Thursday, October 13, 2016

‘I Will Not Smile. I Am Not Your Monkey.’

[ed. I can understand how women might consider this a form of microaggression (is that a term getting a workout this year, or what?), but at the same time I'd hazard a guess that most men would be flattered to have the same attention. Usually it's like we're transparent. I've had buddies and even strangers tell me on occasion to smile (or, 'lighten up'!) and my usual response has been to just shrug it off (or give them the finger). On the other hand, it seems any attempt at conversation with a woman immediately gets processed through a threat filter (you can almost see it happening before your eyes) and a lot of men simply avoid saying anything friendly, even if they'd like to. I guess the answer is to just not say anything complimentary (or otherwise) about another person's appearance. Nice weather we're having today, eh?]

In a previous note, a reader wondered “what might happen if one refuses to smile.” Here are some readers who did refuse—and then responded forcefully to the men who’d solicited their smiles. Sarah writes:
We all have these stories, don’t we? 
Long ago, I was out at a bar with some friends when a Nice Guy decided to be cute with me. My attention had wandered and this, apparently, was unacceptable. So Mr. Nice Guy grabbed me by both shoulders, shook me, and yelled “Hey! Smile!” 
This happened a month or two after I had been sexually assaulted. I’ve never liked being touched without my consent, and that was particularly true at this point in my life. I reacted instinctively and pulled back to lay Mr. Nice Guy out flat. I stopped myself before my fist connected with his face, but—too late.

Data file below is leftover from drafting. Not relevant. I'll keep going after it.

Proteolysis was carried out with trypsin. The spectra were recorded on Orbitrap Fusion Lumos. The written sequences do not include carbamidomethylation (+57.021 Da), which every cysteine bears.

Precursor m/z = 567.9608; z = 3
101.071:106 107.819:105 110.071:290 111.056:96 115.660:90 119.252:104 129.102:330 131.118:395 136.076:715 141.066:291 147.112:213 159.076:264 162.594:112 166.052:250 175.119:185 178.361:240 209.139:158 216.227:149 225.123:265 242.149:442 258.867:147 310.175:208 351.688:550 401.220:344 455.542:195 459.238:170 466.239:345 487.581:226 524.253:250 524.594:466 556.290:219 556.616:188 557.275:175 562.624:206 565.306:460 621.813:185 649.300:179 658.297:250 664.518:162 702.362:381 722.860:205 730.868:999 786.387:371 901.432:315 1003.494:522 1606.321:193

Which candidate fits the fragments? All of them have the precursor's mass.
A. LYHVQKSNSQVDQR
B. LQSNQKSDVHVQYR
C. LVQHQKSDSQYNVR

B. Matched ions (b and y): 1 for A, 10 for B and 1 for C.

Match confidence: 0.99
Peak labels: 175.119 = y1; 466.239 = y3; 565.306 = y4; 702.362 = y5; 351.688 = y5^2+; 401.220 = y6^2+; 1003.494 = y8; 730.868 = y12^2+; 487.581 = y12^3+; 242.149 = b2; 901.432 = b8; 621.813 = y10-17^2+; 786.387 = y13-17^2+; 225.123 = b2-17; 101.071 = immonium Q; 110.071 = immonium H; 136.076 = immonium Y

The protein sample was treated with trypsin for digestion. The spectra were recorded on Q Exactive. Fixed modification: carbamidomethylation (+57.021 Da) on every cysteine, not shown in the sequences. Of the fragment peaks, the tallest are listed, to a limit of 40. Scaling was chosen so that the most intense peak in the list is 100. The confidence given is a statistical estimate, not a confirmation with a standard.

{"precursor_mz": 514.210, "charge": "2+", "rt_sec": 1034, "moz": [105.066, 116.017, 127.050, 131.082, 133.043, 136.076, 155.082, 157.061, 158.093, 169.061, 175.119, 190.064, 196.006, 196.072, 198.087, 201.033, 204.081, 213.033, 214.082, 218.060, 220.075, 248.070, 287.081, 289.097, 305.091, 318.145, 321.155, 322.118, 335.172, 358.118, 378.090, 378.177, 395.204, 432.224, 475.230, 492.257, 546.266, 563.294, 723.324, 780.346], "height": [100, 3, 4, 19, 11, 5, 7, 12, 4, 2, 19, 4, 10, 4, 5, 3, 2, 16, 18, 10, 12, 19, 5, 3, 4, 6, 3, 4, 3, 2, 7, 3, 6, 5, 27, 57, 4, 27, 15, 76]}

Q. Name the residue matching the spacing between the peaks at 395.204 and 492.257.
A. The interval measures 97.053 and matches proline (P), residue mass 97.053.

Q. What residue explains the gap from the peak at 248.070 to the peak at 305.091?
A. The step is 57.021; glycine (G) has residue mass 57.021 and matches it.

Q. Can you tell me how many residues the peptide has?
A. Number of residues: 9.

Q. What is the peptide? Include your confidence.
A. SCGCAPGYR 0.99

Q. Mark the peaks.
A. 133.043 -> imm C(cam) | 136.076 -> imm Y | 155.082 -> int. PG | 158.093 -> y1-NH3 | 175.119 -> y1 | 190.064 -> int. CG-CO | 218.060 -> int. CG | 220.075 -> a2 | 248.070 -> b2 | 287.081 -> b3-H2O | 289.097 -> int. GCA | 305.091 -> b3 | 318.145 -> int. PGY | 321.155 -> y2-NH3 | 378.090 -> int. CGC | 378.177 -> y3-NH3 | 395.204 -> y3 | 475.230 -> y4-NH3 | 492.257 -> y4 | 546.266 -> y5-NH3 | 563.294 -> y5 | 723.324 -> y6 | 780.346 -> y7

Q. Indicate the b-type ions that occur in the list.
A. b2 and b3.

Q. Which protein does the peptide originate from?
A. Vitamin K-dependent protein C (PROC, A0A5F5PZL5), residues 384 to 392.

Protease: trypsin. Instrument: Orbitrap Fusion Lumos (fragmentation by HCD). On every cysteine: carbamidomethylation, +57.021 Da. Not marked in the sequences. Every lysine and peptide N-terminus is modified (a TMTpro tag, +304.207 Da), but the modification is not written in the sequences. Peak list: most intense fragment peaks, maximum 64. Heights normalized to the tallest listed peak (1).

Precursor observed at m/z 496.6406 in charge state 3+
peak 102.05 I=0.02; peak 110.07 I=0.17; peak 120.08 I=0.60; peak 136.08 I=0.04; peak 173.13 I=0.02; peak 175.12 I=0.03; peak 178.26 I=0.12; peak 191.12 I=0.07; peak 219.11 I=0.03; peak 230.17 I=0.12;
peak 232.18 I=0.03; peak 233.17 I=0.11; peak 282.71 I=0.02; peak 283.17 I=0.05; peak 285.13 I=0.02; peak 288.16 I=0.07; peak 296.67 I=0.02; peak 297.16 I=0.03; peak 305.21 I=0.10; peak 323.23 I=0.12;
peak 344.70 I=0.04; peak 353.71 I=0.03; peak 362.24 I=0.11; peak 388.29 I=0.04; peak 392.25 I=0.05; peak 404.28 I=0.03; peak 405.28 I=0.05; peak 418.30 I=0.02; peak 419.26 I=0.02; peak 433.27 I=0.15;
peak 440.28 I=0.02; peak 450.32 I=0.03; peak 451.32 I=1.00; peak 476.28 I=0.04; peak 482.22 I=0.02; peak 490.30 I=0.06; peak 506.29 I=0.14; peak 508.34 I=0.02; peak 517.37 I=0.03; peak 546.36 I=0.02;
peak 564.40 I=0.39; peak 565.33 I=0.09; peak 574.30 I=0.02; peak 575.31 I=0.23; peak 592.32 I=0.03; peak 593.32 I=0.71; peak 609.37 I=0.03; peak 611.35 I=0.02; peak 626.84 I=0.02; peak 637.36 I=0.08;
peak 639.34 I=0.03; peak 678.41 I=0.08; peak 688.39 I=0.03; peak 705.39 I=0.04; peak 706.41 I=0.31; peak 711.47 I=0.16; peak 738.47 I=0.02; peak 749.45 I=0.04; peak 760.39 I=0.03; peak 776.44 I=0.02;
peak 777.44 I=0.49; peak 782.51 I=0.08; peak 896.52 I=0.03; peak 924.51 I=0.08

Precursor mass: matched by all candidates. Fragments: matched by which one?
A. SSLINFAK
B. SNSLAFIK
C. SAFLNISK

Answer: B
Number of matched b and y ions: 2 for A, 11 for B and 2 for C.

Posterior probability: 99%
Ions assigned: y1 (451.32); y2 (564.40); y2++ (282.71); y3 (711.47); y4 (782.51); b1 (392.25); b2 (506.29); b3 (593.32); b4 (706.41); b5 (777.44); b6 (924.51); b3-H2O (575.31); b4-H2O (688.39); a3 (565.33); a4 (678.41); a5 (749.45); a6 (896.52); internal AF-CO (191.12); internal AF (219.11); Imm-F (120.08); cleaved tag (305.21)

My negative reaction to his “just trying to be friendly!” act got me a torrent of anger and insults: I was a bitch, I should crawl back under my rock, I was (of course) fat and ugly, etc. He was ready to hit me when my male companions intervened. Mr. Nice Guy slunk away, only after he had shared his opinions about my looks and attitude with the men in my group. 
I don’t believe for a minute that the problem in that little interaction was my attitude. I am certain that Mr. Nice Guy never would have pulled that stunt on a random male at the bar who seemed preoccupied, because he knew that doing so would get him punched in the face.
Anne writes:
Picture this: I had just left the nursing home to visit my dying mother (who did not recognize me in her advanced stage of Alzheimer’s) and pulled into a restaurant to have a late breakfast before the long ride home. I am sitting at the table, reading a serious email from my sister about my mother's care and what the long-term plan was for my terminally ill father. 
An older gentleman approached me and said, “Smile!” The rest of the dialogue went something like this: 
“Excuse me?” 
“You should smile. I saw you reading and you just look too serious.” 
“I’m not reading anything funny.” 
“Yes, but you are just too INTO it. I saw you through the window. You look mean, so I think if you would just smile it would make you feel better.” 
“Sir, with all due respect, I will not smile. I am not your monkey and you have no right to comment on my countenance. I think, therefore, that you should walk away and mind your own business.” 
His wife overheard this exchange and gave ME the stink eye. 
I told my girlfriends about this, and they said, “Aww, he was just a harmless old man trying to flirt with you.” This made me more upset than being told to smile; my friends just didn’t get it. Did I really have to explain this?? It still angers me when I think about it. (...)
To me, these stories illustrate part of why comments on smiles can be so insidious and so frustrating. To tell someone to smile is invasive. It’s a comment on personal circumstances, on the thoughts and feelings that person should be allowed to keep private. It’s rude in the same way it’s rude to comment on someone’s weight gain or scars or miscarriage or divorce. But a smile is the part of someone’s mood that gets presented to the public, so on its face (and I do intend that pun), the command to smile seems casual, innocuous. To reveal the very personal reasons why we might not feel like smiling can seem like a much more obvious breach of social norms. And the pressure to be polite, to not make a scene, is deeply ingrained in us from childhood.

by Rosa Inocencio Smith, The Atlantic | Read more:
Image: Gonzalo Fuentes / Reuters